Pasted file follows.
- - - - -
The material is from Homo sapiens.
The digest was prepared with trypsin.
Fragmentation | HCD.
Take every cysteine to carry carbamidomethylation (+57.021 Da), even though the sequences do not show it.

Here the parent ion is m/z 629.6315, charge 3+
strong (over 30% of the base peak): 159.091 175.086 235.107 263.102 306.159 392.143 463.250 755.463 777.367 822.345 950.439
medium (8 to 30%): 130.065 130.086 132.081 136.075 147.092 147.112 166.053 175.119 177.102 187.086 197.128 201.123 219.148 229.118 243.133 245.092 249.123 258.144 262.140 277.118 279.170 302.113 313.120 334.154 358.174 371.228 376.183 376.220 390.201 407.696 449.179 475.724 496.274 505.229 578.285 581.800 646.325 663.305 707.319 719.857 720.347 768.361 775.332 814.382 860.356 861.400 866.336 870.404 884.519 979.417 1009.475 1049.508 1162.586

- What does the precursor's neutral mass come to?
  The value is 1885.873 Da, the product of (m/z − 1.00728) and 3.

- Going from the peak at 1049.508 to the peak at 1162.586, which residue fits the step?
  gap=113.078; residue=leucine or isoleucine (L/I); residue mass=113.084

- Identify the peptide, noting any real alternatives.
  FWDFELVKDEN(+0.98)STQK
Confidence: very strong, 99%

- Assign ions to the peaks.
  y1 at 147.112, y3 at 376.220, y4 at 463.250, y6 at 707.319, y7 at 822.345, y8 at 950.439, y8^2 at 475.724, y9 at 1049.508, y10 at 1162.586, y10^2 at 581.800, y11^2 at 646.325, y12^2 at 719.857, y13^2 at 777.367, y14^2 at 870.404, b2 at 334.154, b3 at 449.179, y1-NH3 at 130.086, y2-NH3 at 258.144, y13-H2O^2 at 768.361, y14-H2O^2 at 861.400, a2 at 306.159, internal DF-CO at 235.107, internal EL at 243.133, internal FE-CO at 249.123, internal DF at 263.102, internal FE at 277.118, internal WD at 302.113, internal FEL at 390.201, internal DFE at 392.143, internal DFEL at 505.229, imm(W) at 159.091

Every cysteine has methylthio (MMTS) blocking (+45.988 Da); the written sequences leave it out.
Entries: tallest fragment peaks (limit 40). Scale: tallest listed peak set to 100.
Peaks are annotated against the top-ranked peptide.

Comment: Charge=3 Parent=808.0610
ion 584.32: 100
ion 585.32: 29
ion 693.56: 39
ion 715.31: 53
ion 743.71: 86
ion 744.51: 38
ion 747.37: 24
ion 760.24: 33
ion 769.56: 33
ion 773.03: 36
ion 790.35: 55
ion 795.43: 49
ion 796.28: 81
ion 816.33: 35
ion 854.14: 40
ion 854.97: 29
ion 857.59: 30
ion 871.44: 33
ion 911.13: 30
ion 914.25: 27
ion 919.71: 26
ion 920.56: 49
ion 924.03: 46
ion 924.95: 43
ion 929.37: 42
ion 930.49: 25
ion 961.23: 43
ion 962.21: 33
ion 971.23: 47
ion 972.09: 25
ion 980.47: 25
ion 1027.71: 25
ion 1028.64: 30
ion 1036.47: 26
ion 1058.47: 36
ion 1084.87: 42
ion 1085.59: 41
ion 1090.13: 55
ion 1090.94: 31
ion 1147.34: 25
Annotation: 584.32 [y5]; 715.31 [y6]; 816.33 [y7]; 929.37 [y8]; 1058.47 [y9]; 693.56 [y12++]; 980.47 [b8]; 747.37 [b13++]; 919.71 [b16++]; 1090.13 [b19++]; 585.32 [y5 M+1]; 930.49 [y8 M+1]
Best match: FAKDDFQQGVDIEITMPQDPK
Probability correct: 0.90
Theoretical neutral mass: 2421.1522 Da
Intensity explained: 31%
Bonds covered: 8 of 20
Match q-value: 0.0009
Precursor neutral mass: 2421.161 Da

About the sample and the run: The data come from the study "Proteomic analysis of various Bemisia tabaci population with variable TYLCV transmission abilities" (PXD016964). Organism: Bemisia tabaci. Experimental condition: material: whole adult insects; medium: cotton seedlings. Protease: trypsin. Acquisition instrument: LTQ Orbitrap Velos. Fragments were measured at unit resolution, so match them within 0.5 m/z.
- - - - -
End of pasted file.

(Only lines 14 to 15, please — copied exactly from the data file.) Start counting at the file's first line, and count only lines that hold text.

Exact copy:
Confidence: very strong, 99%

- Assign ions to the peaks.